FC Archery News
How are we ever going to Teach Kids Attention and Focus?September 14, 2018
Hey FC Parents and Archers,
With our kids’ faces buried deep into their smartphones and most of their interactions being none personal how are we ever going to teach them attention and focus? Nothing incorporates attention and focus like archery! Don’t get me wrong I love shooting my bow and arrow and I’m sure your kids will too, but this is secondary to building attention and focus. Lots of programs talk about it but very few actually make it a big part of there curriculum – I do!
I found this article that might explain my perspective and what I want the kids to get out of my archery classes. Look forward to seeing you back on the range and going to the next level with your archery skills.
Yours in Learning,
Learning the Art of Attention and Focus
From a Legendary Samurai Archer
In the 1920s, a German man named Eugen Herrigel moved to Japan and began training in Kyudo, the Japanese martial art of archery.
Herrigel was taught by a legendary archer named Awa Kenzo. Kenzo’s teaching philosophy centered on the idea that beginners must master the fundamentals of archery before attempting to shoot at a real target and he took this method to the extreme. For the first four years, Herrigel was only allowed to shoot at a roll of straw just seven feet away.
When he was finally allowed to shoot at targets on the far end of the practice hall, Herrigel’s performance was dismal. His arrows flew off course and he became more discouraged with each wayward shot.
Herrigel was convinced his problem was poor aim, but Kenzo replied that it was not whether one aimed, but how one approached the goal that determined the outcome. Frustrated with this response, Herrigel blurted out, “Then you ought to be able to hit it blindfolded.” Kenzo paused for a moment and then said, “Come to see me this evening.”
Archery in the Dark
After night had fallen, the two men returned to the courtyard where the practice hall was located. Kenzo walked over to his normal shooting location with the target hidden somewhere out in the night. The archery master settled into his firing stance, drew the bow string tight, and released the first arrow into the darkness of the courtyard. Herrigel would later write, “I knew from the sound that it had hit the target.”
Immediately, Kenzo drew a second arrow and again fired into the night. Herrigel jumped up and ran across the courtyard to inspect the target. In his book, Zen in the Art of Archery, Herrigel wrote,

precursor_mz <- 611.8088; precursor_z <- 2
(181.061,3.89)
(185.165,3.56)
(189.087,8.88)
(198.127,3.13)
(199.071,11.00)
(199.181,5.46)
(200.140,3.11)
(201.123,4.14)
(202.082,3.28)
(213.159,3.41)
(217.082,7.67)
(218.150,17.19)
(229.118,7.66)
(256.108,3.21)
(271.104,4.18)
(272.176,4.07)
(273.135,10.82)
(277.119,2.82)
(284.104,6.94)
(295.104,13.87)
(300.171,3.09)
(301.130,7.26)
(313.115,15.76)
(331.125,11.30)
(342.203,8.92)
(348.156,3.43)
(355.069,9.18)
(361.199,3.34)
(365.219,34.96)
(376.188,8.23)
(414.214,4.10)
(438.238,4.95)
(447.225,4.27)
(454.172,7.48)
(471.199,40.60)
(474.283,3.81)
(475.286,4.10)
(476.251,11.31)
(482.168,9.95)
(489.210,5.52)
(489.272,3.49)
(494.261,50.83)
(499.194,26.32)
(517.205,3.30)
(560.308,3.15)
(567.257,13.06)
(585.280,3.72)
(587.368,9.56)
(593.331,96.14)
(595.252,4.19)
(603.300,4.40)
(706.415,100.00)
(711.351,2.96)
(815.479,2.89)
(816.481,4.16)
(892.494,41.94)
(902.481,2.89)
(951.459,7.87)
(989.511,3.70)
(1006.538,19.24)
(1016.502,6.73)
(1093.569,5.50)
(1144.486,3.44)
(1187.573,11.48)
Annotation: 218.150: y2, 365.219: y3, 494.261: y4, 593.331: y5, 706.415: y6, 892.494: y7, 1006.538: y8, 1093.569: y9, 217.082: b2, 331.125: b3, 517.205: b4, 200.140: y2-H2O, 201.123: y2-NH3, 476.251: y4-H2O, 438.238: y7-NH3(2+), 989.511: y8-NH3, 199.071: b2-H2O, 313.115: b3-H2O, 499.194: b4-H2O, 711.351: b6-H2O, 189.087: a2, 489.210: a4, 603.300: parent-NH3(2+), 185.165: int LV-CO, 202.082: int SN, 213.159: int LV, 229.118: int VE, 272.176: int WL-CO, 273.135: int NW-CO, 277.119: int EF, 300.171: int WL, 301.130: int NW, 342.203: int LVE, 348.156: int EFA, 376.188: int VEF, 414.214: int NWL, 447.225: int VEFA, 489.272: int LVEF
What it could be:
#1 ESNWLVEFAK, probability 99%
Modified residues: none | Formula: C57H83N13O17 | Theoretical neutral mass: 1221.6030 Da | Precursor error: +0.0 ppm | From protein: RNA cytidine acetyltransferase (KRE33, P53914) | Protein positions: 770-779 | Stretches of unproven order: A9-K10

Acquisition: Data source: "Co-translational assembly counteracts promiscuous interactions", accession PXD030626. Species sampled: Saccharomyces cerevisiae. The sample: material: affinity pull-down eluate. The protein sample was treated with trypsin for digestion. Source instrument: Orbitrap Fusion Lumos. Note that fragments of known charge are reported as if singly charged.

“When I switched on the light over the target stand, I discovered to my amazement that the first arrow was lodged full in the middle of the black, while the second arrow had splintered the butt of the first and ploughed through the shaft before embedding itself beside it.”
Before we talk about how to get started, I wanted to let you know I researched and compiled science-backed ways to stick to good habits and stop procrastinating. Want to check out my insights?
Everything Is Aiming
Great archery masters often teach that “everything is aiming.” Where you place your feet, how you hold the bow, the way you breathe during the release of the arrow—it all determines the end result.
In the case of Awa Kenzo, the master archer was so mindful of the process that led to an accurate shot that he was able to replicate the exact series of internal movements even without seeing the external target. This complete awareness of the body and mind in relation to the goal is known as zanshin.
Zanshin is a word used commonly throughout Japanese martial arts to refer to a state of relaxed alertness. Literally translated, zanshin means “the mind with no remainder.” In other words, the mind completely focused on action and fixated on the task at hand. Zanshin is being constantly aware of your body, mind, and surroundings without stressing yourself. It is an effortless vigilance.
In practice, though, zanshin has an even deeper meaning. Zanshin is choosing to live your life intentionally and acting with purpose rather than mindlessly falling victim to whatever comes your way.
The Art of Zanshin in Everday Life
“One should approach all activities and situations with the same sincerity, the same intensity, and the same awareness that one has with bow and arrow in hand.”—Kenneth Kushner
We live in a world obsessed with results. Like Herrigel, we have a tendency to put so much emphasis on whether or not the arrow hits the target. If, however, we put that intensity and focus and sincerity into the process—where we place our feet, how we hold the bow, how we breathe during the release of the arrow—then hitting the bullseye is simply a side effect.
The point is not to worry about hitting the target. The point is to fall in love with the boredom of doing the work and embrace each piece of the process. The point is to take that moment of zanshin, that moment of complete awareness and focus, and carry it with you everywhere in life.
It is not the target that matters. It is not the finish line that matters. It is the way we approach the goal that matters. Everything is aiming.